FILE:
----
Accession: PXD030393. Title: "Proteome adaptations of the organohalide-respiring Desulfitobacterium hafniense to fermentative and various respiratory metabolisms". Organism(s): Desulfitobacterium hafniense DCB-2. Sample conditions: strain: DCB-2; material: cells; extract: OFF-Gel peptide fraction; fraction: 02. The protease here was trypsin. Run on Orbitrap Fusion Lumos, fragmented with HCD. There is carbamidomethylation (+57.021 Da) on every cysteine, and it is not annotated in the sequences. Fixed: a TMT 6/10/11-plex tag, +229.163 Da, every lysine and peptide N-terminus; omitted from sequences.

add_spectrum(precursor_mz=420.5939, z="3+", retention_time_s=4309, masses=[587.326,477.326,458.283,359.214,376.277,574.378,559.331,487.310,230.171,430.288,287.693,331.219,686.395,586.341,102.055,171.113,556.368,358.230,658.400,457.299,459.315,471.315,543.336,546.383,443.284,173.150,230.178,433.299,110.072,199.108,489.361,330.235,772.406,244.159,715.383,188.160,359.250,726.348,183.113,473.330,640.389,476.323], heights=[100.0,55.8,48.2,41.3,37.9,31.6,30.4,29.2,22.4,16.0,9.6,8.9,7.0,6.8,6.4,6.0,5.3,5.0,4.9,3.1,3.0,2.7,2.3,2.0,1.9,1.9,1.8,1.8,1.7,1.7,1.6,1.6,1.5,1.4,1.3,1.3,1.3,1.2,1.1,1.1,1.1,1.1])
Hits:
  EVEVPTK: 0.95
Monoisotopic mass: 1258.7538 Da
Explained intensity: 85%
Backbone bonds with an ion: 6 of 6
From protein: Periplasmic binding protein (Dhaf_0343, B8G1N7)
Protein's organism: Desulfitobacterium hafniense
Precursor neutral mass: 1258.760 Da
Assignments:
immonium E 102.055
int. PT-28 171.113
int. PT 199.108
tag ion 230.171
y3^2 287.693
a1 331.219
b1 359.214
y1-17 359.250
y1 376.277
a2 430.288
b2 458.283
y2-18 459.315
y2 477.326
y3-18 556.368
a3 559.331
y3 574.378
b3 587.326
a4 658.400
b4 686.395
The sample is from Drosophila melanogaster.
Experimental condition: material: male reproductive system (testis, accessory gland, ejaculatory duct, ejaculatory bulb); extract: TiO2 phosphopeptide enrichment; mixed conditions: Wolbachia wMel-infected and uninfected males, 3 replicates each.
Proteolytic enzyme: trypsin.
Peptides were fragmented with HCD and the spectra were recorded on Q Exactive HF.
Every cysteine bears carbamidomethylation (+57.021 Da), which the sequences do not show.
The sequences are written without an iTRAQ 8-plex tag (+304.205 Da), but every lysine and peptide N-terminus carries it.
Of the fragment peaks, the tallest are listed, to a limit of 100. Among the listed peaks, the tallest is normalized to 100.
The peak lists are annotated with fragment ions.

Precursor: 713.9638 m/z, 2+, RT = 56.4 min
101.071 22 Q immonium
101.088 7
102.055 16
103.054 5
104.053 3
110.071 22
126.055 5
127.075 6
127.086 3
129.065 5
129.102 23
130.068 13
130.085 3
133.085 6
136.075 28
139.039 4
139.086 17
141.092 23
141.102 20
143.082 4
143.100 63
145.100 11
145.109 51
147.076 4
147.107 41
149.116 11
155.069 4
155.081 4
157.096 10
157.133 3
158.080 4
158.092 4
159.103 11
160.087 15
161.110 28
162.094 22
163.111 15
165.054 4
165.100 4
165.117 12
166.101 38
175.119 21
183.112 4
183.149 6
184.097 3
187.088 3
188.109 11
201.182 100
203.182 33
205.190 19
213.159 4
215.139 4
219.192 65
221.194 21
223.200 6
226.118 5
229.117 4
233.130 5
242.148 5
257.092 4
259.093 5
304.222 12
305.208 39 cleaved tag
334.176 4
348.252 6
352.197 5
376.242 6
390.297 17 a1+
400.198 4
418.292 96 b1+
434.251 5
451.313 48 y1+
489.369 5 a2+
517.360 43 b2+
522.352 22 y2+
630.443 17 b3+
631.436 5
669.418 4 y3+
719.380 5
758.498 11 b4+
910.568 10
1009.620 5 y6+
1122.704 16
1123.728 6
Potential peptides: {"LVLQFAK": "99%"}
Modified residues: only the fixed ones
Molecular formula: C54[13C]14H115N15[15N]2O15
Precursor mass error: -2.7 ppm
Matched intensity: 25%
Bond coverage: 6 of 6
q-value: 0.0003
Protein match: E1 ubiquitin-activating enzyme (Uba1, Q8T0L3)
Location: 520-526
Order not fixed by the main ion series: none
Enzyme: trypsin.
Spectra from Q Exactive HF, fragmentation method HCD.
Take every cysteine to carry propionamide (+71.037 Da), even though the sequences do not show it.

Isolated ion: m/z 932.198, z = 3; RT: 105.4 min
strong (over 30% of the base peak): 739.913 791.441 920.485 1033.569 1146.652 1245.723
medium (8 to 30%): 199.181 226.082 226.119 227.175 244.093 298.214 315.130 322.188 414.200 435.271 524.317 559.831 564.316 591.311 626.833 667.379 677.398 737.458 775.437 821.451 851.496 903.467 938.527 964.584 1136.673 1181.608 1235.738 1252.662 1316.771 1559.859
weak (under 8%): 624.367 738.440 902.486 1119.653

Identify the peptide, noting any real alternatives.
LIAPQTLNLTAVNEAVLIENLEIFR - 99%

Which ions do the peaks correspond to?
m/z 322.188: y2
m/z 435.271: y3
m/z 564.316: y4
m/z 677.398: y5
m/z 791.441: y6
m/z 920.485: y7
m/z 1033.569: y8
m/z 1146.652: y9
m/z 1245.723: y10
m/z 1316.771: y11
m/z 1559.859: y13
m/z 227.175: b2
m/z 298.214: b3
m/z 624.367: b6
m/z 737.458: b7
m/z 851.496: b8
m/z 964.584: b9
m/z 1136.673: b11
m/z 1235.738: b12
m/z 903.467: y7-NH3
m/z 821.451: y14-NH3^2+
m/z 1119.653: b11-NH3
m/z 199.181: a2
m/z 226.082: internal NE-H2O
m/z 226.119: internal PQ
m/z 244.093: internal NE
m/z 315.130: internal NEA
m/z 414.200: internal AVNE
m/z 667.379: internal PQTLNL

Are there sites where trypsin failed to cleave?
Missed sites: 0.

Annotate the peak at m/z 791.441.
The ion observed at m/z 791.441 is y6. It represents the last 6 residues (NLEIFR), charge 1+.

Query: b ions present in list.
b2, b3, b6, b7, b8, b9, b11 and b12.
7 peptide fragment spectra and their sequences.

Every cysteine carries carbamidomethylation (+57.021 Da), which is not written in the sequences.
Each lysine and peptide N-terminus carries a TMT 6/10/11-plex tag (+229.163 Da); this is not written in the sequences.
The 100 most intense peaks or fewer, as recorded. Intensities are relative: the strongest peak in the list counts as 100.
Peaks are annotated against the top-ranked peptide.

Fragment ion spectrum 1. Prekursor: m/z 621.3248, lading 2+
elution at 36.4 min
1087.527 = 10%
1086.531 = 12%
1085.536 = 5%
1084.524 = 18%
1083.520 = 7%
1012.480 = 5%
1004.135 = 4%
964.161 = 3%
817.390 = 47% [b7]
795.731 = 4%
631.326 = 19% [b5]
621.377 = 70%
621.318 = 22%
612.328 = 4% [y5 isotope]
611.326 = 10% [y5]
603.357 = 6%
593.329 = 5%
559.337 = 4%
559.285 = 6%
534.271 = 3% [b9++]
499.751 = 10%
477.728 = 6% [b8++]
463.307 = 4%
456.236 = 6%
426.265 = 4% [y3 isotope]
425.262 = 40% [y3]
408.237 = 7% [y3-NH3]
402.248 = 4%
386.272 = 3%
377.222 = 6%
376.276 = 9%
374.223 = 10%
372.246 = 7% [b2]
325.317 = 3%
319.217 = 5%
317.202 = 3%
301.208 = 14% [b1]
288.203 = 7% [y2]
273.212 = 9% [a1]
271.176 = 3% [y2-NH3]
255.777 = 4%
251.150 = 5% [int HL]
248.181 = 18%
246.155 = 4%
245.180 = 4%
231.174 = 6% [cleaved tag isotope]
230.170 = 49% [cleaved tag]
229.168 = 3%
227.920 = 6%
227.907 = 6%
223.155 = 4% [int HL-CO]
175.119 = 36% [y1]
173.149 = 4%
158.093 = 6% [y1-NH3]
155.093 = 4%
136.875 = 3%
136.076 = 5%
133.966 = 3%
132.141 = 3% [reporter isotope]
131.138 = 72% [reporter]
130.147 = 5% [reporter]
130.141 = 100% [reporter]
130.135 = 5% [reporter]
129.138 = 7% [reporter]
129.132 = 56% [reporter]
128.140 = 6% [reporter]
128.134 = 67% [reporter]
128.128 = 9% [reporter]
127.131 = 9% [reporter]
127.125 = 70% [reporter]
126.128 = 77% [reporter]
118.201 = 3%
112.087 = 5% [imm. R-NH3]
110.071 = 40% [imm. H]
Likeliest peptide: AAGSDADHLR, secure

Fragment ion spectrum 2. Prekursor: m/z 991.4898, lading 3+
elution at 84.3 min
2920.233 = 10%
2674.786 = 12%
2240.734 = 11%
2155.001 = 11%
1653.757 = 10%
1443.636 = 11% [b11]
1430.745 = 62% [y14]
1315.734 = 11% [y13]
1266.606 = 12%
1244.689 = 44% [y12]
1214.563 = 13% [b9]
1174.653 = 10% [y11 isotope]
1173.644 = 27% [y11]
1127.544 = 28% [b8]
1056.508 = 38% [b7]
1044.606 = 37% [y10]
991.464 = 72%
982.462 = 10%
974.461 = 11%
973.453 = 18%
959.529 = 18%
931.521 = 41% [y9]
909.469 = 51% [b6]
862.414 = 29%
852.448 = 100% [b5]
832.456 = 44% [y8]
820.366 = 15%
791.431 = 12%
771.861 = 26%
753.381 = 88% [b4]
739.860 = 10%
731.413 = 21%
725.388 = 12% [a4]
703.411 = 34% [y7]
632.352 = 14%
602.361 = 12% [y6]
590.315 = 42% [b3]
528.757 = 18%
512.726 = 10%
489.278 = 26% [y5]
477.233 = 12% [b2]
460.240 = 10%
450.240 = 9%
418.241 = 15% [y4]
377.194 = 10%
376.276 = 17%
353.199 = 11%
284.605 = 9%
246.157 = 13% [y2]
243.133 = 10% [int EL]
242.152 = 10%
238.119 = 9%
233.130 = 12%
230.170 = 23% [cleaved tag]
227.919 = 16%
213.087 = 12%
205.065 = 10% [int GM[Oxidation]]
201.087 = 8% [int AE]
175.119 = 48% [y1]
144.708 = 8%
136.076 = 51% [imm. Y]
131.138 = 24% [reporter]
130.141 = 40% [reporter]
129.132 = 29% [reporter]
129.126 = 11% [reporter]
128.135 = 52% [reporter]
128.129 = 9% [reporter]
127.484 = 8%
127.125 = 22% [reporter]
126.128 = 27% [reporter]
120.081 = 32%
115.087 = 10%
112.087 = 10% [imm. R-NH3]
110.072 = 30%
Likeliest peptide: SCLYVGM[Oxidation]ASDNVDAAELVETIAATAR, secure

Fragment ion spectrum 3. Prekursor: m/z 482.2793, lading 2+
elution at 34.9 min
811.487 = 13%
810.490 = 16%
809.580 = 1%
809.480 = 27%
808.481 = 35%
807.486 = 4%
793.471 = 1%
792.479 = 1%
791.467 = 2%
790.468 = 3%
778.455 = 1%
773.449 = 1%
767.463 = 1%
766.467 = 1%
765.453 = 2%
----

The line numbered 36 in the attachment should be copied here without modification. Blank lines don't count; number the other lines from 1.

The sequences are written without an iTRAQ 8-plex tag (+304.205 Da), but every lysine and peptide N-terminus carries it.